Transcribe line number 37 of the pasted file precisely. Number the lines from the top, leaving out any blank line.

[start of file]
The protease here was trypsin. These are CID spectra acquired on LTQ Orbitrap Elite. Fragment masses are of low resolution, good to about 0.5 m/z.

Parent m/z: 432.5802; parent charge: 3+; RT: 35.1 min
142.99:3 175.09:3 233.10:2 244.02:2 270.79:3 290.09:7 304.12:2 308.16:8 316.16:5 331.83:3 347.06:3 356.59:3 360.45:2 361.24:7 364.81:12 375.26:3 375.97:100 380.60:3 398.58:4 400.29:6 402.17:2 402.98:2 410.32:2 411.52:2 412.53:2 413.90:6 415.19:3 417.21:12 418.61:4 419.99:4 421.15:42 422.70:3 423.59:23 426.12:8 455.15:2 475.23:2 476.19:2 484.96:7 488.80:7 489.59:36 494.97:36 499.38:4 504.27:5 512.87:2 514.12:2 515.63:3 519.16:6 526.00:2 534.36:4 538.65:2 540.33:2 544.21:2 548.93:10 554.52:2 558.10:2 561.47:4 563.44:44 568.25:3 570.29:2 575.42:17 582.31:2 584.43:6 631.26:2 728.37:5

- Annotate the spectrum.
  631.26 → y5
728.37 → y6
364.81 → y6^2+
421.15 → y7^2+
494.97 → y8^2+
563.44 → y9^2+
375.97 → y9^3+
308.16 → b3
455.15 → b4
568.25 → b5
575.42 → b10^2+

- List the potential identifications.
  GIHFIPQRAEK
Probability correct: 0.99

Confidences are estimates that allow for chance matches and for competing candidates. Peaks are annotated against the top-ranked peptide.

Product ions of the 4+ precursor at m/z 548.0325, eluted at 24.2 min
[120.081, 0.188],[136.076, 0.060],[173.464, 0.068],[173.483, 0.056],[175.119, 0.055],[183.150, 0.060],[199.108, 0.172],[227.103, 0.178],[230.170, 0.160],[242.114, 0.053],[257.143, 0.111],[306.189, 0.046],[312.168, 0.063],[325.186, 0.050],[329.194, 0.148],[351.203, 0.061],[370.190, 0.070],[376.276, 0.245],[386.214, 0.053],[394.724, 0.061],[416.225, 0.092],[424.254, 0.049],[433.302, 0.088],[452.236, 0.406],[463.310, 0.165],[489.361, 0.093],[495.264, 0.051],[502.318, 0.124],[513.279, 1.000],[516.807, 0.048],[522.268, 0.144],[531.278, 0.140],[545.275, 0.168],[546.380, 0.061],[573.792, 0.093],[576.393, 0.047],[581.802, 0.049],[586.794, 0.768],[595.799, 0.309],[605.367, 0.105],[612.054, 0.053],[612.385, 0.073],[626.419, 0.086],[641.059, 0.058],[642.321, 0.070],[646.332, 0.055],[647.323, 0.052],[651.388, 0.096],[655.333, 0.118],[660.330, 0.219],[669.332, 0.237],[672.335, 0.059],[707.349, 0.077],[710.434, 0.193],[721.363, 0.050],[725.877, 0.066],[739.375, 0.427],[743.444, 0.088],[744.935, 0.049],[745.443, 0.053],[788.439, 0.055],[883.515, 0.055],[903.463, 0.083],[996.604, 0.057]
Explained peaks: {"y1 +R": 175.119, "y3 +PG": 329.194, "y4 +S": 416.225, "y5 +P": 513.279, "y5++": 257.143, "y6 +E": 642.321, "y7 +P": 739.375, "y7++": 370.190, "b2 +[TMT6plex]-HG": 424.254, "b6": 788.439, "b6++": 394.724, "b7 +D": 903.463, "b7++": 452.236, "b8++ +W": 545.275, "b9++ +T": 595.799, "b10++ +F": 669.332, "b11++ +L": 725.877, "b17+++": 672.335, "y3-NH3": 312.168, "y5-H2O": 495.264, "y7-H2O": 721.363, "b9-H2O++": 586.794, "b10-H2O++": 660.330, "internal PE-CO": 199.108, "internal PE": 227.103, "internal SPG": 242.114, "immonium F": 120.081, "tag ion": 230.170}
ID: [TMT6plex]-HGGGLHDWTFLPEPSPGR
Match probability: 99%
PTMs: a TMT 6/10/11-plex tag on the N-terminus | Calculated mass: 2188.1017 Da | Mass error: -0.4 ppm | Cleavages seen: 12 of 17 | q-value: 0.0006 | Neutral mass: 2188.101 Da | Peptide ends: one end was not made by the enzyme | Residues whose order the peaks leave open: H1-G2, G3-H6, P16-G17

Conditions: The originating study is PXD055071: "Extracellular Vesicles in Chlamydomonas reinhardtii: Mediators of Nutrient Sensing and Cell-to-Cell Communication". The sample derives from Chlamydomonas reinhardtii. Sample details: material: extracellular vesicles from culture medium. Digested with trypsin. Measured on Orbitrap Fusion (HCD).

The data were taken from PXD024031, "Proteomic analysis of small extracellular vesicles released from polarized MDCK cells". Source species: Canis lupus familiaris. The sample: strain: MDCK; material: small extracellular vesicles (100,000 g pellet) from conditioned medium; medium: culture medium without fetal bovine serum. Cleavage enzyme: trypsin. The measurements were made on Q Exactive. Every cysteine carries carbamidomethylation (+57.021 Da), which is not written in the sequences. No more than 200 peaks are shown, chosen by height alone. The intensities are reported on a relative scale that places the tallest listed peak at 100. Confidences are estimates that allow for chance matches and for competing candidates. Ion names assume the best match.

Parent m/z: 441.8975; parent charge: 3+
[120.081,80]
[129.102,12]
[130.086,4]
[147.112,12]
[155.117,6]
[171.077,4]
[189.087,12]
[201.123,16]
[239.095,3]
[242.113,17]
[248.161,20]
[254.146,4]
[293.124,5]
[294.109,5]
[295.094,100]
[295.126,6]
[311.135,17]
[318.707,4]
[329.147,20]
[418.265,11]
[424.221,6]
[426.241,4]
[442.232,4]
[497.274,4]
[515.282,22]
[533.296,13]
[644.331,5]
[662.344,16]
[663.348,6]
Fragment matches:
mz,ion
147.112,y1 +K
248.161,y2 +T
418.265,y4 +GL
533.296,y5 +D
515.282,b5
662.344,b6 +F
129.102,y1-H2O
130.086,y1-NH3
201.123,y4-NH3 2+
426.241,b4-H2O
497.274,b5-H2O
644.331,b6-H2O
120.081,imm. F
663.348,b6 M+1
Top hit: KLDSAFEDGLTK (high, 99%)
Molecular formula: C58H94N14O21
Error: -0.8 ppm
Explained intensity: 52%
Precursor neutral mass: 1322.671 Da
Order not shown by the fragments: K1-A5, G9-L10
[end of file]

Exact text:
[239.095,3]